Getting any deal through parliament was always going to be difficult for May, who needs the votes of about 320 of the 650 lawmakers to support the agreement. The Conservatives are a minority government that is propped up by members of Northern Ireland's Democratic Unionist Party (DUP).
But the DUP will not back any deal that treats the British province differently from the rest of the United Kingdom, and the main opposition Labour Party said Thursday it would also vote against the plan.
A former minister, Iain Duncan Smith, said Raab's departure would likely kill the deal and could even lead to May's ouster in a party leadership challenge.
"The very man who was effectively her main negotiator — for him to resign I think is devastating," he said. "He's been aware of all these things and has clearly been raising the alarm and it sounds like he has been ignored. The reality is that the deal looks very dodgy."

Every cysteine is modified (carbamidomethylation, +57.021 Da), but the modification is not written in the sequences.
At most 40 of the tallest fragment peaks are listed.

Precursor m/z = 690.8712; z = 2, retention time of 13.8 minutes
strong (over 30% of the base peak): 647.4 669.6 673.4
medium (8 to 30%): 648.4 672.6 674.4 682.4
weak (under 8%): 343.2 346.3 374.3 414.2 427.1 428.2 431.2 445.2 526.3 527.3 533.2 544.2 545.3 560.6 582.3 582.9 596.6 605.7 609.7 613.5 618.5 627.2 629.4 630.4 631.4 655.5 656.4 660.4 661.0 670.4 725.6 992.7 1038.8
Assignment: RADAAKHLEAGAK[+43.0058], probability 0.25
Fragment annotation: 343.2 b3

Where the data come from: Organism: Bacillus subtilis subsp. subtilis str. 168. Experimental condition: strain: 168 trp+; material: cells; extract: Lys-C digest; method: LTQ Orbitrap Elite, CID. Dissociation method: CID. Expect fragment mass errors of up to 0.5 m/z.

May could still salvage her deal if she can sell it to the House of Commons, and appears determined to stick around.
"She is a fighter, to put it mildly," said Robert Peston, Political Editor of NBC News' British partner ITV News. He believes rebel lawmakers hope the threat of a leadership challenge will force her to change her mind on the deal. "We'll see," said Peston. "What is on public display is a Conservative Party at war with itself beyond anything I've ever witnessed."
What are the sticking points in the deal?
At the heart of the current stalemate is the state of the post-Brexit border between Ireland — an E.U. member — and Northern Ireland, one of the four nations that make up the U.K. The border region has been the focus of deadly violence in the past, and, after March 29, the Brexit deadline, it will be the only land border between the E.U. and Britain.
All sides agree there should be no customs checks or other infrastructure on the border — a key condition of a 1998 peace deal — but there is no agreement on howand where those checks should take place.
Another sticking point in talks has been Britain's insistence that any E.U.-aligned customs arrangement must be temporary. The E.U. says that, in order to guarantee an open border, it can't have a time limit.